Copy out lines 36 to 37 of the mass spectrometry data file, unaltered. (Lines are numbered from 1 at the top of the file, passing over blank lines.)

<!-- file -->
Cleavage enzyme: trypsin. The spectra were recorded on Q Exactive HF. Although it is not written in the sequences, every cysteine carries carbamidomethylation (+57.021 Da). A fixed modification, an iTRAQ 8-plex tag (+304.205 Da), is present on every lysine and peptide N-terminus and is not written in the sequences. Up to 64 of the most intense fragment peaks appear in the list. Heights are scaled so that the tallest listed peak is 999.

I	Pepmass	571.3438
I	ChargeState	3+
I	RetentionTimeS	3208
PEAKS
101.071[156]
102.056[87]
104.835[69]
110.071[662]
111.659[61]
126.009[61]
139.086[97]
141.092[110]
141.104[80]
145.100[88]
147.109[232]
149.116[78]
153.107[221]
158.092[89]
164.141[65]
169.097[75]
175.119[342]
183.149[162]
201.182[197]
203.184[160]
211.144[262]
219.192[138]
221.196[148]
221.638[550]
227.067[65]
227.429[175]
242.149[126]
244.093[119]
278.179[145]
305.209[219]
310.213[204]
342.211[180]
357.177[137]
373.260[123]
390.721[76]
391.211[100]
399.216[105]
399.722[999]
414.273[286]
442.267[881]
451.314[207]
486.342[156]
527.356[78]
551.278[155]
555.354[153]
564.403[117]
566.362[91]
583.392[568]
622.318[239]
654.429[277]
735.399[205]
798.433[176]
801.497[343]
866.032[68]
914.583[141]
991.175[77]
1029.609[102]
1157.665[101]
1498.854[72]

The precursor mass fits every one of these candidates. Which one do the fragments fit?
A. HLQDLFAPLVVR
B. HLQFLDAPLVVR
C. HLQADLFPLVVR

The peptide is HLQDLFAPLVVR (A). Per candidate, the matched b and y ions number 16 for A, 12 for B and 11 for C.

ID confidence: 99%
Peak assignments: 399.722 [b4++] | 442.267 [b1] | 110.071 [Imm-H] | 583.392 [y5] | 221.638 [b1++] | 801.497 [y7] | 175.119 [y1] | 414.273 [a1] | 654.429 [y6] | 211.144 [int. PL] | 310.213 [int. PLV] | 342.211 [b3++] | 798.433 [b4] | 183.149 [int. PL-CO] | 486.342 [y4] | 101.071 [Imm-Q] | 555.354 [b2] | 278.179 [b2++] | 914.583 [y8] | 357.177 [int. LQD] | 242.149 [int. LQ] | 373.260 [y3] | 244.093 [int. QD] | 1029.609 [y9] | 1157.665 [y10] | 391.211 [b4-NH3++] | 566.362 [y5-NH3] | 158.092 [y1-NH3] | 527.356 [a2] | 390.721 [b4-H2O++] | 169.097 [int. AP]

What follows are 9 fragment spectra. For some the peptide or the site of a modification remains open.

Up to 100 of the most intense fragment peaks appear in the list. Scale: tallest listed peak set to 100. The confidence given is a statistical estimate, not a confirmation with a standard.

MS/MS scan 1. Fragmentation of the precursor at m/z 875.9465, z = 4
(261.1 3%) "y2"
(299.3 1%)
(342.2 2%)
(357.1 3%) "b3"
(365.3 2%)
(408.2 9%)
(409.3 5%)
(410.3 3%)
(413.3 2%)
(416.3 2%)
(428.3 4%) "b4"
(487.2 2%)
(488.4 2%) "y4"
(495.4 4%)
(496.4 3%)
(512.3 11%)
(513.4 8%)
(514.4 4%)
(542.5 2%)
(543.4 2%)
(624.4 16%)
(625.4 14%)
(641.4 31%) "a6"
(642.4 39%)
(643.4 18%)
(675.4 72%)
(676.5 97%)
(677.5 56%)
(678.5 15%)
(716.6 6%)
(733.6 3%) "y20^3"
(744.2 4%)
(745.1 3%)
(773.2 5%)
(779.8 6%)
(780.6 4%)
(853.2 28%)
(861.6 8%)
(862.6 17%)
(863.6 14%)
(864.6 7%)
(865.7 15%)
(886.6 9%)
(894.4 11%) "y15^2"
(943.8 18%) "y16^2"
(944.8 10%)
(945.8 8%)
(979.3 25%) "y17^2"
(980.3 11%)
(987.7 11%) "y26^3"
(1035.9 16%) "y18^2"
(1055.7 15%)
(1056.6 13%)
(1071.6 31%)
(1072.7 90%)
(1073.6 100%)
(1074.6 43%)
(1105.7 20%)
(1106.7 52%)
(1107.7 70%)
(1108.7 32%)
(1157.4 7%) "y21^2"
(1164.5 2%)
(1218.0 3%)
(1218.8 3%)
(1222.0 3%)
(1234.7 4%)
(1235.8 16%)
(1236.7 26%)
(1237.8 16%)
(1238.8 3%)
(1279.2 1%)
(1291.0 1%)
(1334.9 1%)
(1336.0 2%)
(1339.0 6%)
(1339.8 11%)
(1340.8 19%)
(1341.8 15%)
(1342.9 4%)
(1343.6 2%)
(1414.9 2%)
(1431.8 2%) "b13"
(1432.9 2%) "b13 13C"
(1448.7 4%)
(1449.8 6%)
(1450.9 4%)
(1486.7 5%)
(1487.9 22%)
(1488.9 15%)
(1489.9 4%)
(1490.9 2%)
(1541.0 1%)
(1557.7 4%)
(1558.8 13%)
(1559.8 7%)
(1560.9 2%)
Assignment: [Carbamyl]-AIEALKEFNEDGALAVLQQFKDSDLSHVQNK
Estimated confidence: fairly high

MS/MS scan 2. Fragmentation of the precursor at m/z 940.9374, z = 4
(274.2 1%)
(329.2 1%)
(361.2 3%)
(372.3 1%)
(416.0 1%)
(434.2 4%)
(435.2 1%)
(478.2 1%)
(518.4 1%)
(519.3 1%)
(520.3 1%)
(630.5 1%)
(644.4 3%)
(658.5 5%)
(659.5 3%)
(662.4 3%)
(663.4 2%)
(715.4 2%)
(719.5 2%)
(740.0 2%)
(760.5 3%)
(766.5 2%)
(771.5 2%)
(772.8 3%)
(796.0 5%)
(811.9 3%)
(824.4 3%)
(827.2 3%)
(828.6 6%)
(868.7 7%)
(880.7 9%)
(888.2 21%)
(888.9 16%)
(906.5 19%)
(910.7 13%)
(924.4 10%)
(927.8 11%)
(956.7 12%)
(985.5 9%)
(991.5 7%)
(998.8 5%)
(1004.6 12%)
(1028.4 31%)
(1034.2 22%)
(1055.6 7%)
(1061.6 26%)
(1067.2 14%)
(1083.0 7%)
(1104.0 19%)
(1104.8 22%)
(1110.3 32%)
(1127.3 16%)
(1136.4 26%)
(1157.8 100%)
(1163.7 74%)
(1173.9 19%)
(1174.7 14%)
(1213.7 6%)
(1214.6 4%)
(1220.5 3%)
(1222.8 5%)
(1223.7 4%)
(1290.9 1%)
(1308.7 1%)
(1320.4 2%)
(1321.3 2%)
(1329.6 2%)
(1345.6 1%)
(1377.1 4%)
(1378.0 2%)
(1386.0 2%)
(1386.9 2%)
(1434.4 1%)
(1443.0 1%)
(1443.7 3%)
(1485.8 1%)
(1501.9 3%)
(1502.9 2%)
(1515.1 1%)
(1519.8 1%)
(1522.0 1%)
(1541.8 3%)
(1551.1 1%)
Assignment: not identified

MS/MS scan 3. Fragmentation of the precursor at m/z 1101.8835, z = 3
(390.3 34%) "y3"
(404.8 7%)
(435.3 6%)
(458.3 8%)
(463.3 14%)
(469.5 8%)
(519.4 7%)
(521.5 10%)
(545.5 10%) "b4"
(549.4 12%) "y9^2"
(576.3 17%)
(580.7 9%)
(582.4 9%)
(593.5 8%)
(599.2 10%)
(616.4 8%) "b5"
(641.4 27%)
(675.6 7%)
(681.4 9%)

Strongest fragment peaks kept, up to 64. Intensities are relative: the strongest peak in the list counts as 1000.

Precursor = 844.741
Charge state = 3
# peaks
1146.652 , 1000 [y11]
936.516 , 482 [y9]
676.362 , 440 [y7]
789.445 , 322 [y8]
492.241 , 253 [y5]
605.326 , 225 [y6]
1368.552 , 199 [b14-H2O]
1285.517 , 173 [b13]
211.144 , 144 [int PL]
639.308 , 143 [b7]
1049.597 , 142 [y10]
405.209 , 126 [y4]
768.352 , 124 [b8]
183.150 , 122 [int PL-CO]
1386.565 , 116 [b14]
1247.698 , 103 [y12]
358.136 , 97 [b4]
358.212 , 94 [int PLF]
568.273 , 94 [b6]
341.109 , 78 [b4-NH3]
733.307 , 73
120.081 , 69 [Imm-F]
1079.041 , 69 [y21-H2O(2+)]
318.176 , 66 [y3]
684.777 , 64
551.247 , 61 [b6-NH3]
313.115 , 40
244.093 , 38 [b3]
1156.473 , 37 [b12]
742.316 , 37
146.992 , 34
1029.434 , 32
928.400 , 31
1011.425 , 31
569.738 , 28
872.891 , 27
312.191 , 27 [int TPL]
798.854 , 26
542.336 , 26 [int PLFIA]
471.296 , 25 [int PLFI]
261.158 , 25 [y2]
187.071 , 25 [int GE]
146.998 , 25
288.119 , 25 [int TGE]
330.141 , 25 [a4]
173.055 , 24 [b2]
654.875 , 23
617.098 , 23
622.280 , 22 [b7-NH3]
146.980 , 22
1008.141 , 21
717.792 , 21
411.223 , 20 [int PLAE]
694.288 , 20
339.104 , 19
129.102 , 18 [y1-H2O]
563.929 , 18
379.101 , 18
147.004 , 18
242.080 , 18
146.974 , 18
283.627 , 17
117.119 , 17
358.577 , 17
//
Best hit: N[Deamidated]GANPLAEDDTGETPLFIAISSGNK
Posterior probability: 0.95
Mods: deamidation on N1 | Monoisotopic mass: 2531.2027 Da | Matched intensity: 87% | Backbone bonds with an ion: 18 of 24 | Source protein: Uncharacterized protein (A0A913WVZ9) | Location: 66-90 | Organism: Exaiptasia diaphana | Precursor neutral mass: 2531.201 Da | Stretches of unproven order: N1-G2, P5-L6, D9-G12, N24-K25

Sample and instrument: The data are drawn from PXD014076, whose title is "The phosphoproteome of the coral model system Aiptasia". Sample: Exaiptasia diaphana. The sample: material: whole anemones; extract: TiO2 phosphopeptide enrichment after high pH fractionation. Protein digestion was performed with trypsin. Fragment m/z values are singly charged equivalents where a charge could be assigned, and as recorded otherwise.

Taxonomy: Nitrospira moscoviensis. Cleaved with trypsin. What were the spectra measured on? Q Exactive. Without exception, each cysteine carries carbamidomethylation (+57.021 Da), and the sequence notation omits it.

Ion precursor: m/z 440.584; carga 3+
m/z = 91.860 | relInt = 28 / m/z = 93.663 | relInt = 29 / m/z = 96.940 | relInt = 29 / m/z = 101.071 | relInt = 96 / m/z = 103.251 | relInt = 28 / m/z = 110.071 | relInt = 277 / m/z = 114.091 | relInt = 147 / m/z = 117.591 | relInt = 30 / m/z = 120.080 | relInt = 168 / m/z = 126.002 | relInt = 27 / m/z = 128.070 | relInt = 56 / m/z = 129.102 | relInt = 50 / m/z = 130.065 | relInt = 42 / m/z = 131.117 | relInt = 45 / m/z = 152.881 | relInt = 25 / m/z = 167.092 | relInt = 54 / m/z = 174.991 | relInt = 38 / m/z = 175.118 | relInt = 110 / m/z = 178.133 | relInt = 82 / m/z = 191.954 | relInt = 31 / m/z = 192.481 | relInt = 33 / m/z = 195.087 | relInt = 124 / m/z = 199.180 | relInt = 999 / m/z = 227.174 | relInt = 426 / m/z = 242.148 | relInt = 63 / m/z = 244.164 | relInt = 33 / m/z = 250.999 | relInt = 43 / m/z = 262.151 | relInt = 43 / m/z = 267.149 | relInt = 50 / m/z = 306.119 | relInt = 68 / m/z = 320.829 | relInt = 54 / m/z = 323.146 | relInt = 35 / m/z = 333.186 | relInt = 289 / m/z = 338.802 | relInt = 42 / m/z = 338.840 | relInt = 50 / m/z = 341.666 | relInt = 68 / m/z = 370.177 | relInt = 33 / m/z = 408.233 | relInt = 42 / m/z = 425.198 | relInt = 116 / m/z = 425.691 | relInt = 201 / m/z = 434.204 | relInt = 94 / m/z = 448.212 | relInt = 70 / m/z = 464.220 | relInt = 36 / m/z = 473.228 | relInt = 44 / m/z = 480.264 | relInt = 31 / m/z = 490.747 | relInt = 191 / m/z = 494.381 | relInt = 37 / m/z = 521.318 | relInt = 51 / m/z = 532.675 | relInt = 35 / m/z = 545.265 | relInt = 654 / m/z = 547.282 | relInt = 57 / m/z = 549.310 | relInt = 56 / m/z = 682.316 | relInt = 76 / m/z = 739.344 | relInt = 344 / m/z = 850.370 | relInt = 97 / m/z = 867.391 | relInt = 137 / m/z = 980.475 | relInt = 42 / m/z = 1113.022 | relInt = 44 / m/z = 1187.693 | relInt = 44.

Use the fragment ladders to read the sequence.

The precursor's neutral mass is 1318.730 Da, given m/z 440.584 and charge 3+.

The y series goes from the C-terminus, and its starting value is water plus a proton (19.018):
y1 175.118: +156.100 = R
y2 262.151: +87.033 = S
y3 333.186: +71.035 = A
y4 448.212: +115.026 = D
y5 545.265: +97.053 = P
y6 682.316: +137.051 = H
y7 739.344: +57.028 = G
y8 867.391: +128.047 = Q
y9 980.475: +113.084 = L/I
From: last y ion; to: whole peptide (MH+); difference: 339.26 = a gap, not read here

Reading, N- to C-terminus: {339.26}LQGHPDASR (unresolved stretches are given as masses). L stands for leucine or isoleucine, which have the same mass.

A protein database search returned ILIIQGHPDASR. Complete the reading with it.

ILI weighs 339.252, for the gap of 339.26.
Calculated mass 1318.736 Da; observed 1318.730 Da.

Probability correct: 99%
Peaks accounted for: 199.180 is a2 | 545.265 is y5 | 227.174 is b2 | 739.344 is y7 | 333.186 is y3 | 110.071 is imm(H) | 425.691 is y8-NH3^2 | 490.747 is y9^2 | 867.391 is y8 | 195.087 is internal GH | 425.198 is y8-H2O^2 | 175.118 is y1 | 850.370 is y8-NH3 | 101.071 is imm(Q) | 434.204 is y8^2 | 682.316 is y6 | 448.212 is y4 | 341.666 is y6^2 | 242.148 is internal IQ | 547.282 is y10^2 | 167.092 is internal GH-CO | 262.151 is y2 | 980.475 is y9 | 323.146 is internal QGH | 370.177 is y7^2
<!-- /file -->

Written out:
310.213[204]
342.211[180]